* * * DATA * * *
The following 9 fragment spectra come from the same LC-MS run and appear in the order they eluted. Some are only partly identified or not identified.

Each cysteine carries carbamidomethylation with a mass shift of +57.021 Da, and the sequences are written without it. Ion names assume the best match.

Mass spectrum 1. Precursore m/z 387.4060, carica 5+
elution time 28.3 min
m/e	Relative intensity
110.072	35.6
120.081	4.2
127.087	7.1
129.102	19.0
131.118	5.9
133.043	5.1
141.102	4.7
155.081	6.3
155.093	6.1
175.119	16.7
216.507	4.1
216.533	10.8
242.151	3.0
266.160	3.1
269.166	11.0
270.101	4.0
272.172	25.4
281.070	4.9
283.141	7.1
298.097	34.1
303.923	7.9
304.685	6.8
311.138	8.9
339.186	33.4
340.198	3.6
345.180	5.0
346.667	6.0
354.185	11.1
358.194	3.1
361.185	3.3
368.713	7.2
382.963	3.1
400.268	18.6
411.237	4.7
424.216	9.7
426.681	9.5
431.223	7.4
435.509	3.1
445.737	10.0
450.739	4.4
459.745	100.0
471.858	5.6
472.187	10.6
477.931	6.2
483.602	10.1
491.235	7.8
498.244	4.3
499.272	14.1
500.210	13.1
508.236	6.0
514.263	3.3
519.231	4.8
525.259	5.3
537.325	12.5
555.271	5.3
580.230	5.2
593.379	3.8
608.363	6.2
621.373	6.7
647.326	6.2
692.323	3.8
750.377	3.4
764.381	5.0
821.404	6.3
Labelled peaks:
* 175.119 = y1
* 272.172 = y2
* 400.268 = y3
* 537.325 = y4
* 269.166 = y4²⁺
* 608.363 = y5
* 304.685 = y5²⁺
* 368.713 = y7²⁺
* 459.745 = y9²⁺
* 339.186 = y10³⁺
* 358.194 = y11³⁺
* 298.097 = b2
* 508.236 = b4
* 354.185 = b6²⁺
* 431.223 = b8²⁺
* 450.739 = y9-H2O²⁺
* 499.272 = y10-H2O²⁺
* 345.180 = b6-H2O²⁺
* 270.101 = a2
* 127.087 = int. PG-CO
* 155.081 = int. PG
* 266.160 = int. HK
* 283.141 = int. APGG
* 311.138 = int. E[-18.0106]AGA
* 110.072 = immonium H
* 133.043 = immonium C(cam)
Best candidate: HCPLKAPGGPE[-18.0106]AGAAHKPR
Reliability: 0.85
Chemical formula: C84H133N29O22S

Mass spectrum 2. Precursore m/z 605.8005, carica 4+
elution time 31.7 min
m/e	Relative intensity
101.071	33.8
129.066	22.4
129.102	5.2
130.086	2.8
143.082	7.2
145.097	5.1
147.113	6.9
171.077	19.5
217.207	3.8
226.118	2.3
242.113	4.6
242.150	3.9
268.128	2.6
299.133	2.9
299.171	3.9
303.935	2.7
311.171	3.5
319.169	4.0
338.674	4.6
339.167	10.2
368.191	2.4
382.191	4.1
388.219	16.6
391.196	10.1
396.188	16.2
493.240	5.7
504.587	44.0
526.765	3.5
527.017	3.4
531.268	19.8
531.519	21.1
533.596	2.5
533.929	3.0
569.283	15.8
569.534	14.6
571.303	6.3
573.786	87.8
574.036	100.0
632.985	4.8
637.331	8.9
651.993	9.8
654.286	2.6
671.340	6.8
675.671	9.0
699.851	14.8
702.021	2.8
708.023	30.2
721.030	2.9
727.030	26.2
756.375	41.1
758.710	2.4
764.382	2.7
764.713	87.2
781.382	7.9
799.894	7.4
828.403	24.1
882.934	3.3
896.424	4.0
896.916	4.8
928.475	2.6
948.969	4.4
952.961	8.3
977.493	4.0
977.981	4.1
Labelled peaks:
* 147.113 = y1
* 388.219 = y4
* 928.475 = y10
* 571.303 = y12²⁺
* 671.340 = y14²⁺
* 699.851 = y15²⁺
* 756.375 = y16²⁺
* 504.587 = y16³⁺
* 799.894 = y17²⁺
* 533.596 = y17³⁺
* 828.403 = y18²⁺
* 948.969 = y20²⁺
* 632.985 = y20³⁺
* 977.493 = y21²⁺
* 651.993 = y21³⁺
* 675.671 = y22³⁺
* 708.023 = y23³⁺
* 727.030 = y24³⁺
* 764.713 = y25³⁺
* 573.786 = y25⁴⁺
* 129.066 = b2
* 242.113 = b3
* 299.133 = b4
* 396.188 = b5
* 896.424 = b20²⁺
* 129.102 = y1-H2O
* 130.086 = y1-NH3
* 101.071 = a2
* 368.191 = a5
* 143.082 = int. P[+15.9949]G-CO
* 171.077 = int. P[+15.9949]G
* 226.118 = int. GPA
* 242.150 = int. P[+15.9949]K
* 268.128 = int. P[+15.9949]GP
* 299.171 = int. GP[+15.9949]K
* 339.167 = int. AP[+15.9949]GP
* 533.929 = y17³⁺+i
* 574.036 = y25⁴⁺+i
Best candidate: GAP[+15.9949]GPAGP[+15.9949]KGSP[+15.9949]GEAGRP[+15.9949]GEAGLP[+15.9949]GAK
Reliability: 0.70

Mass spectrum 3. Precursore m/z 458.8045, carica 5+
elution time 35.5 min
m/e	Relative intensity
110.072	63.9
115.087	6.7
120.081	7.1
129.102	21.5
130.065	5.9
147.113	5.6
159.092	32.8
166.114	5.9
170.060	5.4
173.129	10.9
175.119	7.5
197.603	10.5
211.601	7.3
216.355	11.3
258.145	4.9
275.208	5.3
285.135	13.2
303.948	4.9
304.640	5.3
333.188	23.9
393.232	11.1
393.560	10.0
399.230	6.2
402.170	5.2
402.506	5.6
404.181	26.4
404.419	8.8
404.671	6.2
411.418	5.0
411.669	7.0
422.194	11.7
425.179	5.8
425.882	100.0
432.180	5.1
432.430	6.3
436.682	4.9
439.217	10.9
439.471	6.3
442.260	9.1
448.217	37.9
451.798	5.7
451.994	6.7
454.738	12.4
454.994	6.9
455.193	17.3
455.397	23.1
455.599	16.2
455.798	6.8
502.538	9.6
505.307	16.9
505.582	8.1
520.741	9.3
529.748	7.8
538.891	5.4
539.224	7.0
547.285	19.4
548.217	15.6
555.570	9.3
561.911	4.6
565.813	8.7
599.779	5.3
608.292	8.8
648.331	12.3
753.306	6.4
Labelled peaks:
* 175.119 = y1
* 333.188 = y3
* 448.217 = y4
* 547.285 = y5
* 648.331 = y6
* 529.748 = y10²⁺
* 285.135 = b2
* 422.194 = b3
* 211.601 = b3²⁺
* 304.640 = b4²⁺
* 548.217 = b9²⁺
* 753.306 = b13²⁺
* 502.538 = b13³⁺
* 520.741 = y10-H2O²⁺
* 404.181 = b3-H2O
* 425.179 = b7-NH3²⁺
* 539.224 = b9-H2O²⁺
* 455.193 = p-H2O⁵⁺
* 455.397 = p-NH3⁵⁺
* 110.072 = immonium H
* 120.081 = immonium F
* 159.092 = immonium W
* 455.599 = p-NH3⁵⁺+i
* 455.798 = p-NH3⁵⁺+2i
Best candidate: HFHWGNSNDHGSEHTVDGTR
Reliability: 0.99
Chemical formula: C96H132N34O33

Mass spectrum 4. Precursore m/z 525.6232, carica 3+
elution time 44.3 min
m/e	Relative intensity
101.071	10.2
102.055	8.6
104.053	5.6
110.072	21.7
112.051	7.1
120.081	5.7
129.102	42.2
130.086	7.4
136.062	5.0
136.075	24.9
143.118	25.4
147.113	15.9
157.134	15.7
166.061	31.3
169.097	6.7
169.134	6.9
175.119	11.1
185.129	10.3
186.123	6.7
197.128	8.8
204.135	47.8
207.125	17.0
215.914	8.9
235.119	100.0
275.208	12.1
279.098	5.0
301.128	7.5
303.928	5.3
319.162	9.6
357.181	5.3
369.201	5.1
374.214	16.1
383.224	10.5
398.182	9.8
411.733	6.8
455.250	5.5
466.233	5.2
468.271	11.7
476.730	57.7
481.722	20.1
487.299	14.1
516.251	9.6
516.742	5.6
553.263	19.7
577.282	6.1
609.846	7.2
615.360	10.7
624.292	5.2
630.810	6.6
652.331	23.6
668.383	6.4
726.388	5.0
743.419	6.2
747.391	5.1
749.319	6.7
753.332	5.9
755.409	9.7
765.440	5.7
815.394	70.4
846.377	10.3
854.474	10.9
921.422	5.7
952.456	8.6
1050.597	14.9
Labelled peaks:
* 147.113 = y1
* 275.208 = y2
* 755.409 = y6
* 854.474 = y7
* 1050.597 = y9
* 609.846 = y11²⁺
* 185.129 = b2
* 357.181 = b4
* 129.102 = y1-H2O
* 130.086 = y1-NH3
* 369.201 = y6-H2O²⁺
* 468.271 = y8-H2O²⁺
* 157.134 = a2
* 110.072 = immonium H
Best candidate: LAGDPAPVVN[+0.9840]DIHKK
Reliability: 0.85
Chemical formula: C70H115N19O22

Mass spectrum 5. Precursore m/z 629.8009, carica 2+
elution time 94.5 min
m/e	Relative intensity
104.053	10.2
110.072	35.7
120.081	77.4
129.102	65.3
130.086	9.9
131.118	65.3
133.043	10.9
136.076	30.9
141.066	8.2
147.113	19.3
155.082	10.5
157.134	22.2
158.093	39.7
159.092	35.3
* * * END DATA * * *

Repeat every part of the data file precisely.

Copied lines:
The following 9 fragment spectra come from the same LC-MS run and appear in the order they eluted. Some are only partly identified or not identified.

Each cysteine carries carbamidomethylation with a mass shift of +57.021 Da, and the sequences are written without it. Ion names assume the best match.

Mass spectrum 1. Precursore m/z 387.4060, carica 5+
elution time 28.3 min
m/e	Relative intensity
110.072	35.6
120.081	4.2
127.087	7.1
129.102	19.0
131.118	5.9
133.043	5.1
141.102	4.7
155.081	6.3
155.093	6.1
175.119	16.7
216.507	4.1
216.533	10.8
242.151	3.0
266.160	3.1
269.166	11.0
270.101	4.0
272.172	25.4
281.070	4.9
283.141	7.1
298.097	34.1
303.923	7.9
304.685	6.8
311.138	8.9
339.186	33.4
340.198	3.6
345.180	5.0
346.667	6.0
354.185	11.1
358.194	3.1
361.185	3.3
368.713	7.2
382.963	3.1
400.268	18.6
411.237	4.7
424.216	9.7
426.681	9.5
431.223	7.4
435.509	3.1
445.737	10.0
450.739	4.4
459.745	100.0
471.858	5.6
472.187	10.6
477.931	6.2
483.602	10.1
491.235	7.8
498.244	4.3
499.272	14.1
500.210	13.1
508.236	6.0
514.263	3.3
519.231	4.8
525.259	5.3
537.325	12.5
555.271	5.3
580.230	5.2
593.379	3.8
608.363	6.2
621.373	6.7
647.326	6.2
692.323	3.8
750.377	3.4
764.381	5.0
821.404	6.3
Labelled peaks:
* 175.119 = y1
* 272.172 = y2
* 400.268 = y3
* 537.325 = y4
* 269.166 = y4²⁺
* 608.363 = y5
* 304.685 = y5²⁺
* 368.713 = y7²⁺
* 459.745 = y9²⁺
* 339.186 = y10³⁺
* 358.194 = y11³⁺
* 298.097 = b2
* 508.236 = b4
* 354.185 = b6²⁺
* 431.223 = b8²⁺
* 450.739 = y9-H2O²⁺
* 499.272 = y10-H2O²⁺
* 345.180 = b6-H2O²⁺
* 270.101 = a2
* 127.087 = int. PG-CO
* 155.081 = int. PG
* 266.160 = int. HK
* 283.141 = int. APGG
* 311.138 = int. E[-18.0106]AGA
* 110.072 = immonium H
* 133.043 = immonium C(cam)
Best candidate: HCPLKAPGGPE[-18.0106]AGAAHKPR
Reliability: 0.85
Chemical formula: C84H133N29O22S

Mass spectrum 2. Precursore m/z 605.8005, carica 4+
elution time 31.7 min
m/e	Relative intensity
101.071	33.8
129.066	22.4
129.102	5.2
130.086	2.8
143.082	7.2
145.097	5.1
147.113	6.9
171.077	19.5
217.207	3.8
226.118	2.3
242.113	4.6
242.150	3.9
268.128	2.6
299.133	2.9
299.171	3.9
303.935	2.7
311.171	3.5
319.169	4.0
338.674	4.6
339.167	10.2
368.191	2.4
382.191	4.1
388.219	16.6
391.196	10.1
396.188	16.2
493.240	5.7
504.587	44.0
526.765	3.5
527.017	3.4
531.268	19.8
531.519	21.1
533.596	2.5
533.929	3.0
569.283	15.8
569.534	14.6
571.303	6.3
573.786	87.8
574.036	100.0
632.985	4.8
637.331	8.9
651.993	9.8
654.286	2.6
671.340	6.8
675.671	9.0
699.851	14.8
702.021	2.8
708.023	30.2
721.030	2.9
727.030	26.2
756.375	41.1
758.710	2.4
764.382	2.7
764.713	87.2
781.382	7.9
799.894	7.4
828.403	24.1
882.934	3.3
896.424	4.0
896.916	4.8
928.475	2.6
948.969	4.4
952.961	8.3
977.493	4.0
977.981	4.1
Labelled peaks:
* 147.113 = y1
* 388.219 = y4
* 928.475 = y10
* 571.303 = y12²⁺
* 671.340 = y14²⁺
* 699.851 = y15²⁺
* 756.375 = y16²⁺
* 504.587 = y16³⁺
* 799.894 = y17²⁺
* 533.596 = y17³⁺
* 828.403 = y18²⁺
* 948.969 = y20²⁺
* 632.985 = y20³⁺
* 977.493 = y21²⁺
* 651.993 = y21³⁺
* 675.671 = y22³⁺
* 708.023 = y23³⁺
* 727.030 = y24³⁺
* 764.713 = y25³⁺
* 573.786 = y25⁴⁺
* 129.066 = b2
* 242.113 = b3
* 299.133 = b4
* 396.188 = b5
* 896.424 = b20²⁺
* 129.102 = y1-H2O
* 130.086 = y1-NH3
* 101.071 = a2
* 368.191 = a5
* 143.082 = int. P[+15.9949]G-CO
* 171.077 = int. P[+15.9949]G
* 226.118 = int. GPA
* 242.150 = int. P[+15.9949]K
* 268.128 = int. P[+15.9949]GP
* 299.171 = int. GP[+15.9949]K
* 339.167 = int. AP[+15.9949]GP
* 533.929 = y17³⁺+i
* 574.036 = y25⁴⁺+i
Best candidate: GAP[+15.9949]GPAGP[+15.9949]KGSP[+15.9949]GEAGRP[+15.9949]GEAGLP[+15.9949]GAK
Reliability: 0.70

Mass spectrum 3. Precursore m/z 458.8045, carica 5+
elution time 35.5 min
m/e	Relative intensity
110.072	63.9
115.087	6.7
120.081	7.1
129.102	21.5
130.065	5.9
147.113	5.6
159.092	32.8
166.114	5.9
170.060	5.4
173.129	10.9
175.119	7.5
197.603	10.5
211.601	7.3
216.355	11.3
258.145	4.9
275.208	5.3
285.135	13.2
303.948	4.9
304.640	5.3
333.188	23.9
393.232	11.1
393.560	10.0
399.230	6.2
402.170	5.2
402.506	5.6
404.181	26.4
404.419	8.8
404.671	6.2
411.418	5.0
411.669	7.0
422.194	11.7
425.179	5.8
425.882	100.0
432.180	5.1
432.430	6.3
436.682	4.9
439.217	10.9
439.471	6.3
442.260	9.1
448.217	37.9
451.798	5.7
451.994	6.7
454.738	12.4
454.994	6.9
455.193	17.3
455.397	23.1
455.599	16.2
455.798	6.8
502.538	9.6
505.307	16.9
505.582	8.1
520.741	9.3
529.748	7.8
538.891	5.4
539.224	7.0
547.285	19.4
548.217	15.6
555.570	9.3
561.911	4.6
565.813	8.7
599.779	5.3
608.292	8.8
648.331	12.3
753.306	6.4
Labelled peaks:
* 175.119 = y1
* 333.188 = y3
* 448.217 = y4
* 547.285 = y5
* 648.331 = y6
* 529.748 = y10²⁺
* 285.135 = b2
* 422.194 = b3
* 211.601 = b3²⁺
* 304.640 = b4²⁺
* 548.217 = b9²⁺
* 753.306 = b13²⁺
* 502.538 = b13³⁺
* 520.741 = y10-H2O²⁺
* 404.181 = b3-H2O
* 425.179 = b7-NH3²⁺
* 539.224 = b9-H2O²⁺
* 455.193 = p-H2O⁵⁺
* 455.397 = p-NH3⁵⁺
* 110.072 = immonium H
* 120.081 = immonium F
* 159.092 = immonium W
* 455.599 = p-NH3⁵⁺+i
* 455.798 = p-NH3⁵⁺+2i
Best candidate: HFHWGNSNDHGSEHTVDGTR
Reliability: 0.99
Chemical formula: C96H132N34O33

Mass spectrum 4. Precursore m/z 525.6232, carica 3+
elution time 44.3 min
m/e	Relative intensity
101.071	10.2
102.055	8.6
104.053	5.6
110.072	21.7
112.051	7.1
120.081	5.7
129.102	42.2
130.086	7.4
136.062	5.0
136.075	24.9
143.118	25.4
147.113	15.9
157.134	15.7
166.061	31.3
169.097	6.7
169.134	6.9
175.119	11.1
185.129	10.3
186.123	6.7
197.128	8.8
204.135	47.8
207.125	17.0
215.914	8.9
235.119	100.0
275.208	12.1
279.098	5.0
301.128	7.5
303.928	5.3
319.162	9.6
357.181	5.3
369.201	5.1
374.214	16.1
383.224	10.5
398.182	9.8
411.733	6.8
455.250	5.5
466.233	5.2
468.271	11.7
476.730	57.7
481.722	20.1
487.299	14.1
516.251	9.6
516.742	5.6
553.263	19.7
577.282	6.1
609.846	7.2
615.360	10.7
624.292	5.2
630.810	6.6
652.331	23.6
668.383	6.4
726.388	5.0
743.419	6.2
747.391	5.1
749.319	6.7
753.332	5.9
755.409	9.7
765.440	5.7
815.394	70.4
846.377	10.3
854.474	10.9
921.422	5.7
952.456	8.6
1050.597	14.9
Labelled peaks:
* 147.113 = y1
* 275.208 = y2
* 755.409 = y6
* 854.474 = y7
* 1050.597 = y9
* 609.846 = y11²⁺
* 185.129 = b2
* 357.181 = b4
* 129.102 = y1-H2O
* 130.086 = y1-NH3
* 369.201 = y6-H2O²⁺
* 468.271 = y8-H2O²⁺
* 157.134 = a2
* 110.072 = immonium H
Best candidate: LAGDPAPVVN[+0.9840]DIHKK
Reliability: 0.85
Chemical formula: C70H115N19O22

Mass spectrum 5. Precursore m/z 629.8009, carica 2+
elution time 94.5 min
m/e	Relative intensity
104.053	10.2
110.072	35.7
120.081	77.4
129.102	65.3
130.086	9.9
131.118	65.3
133.043	10.9
136.076	30.9
141.066	8.2
147.113	19.3
155.082	10.5
157.134	22.2
158.093	39.7
159.092	35.3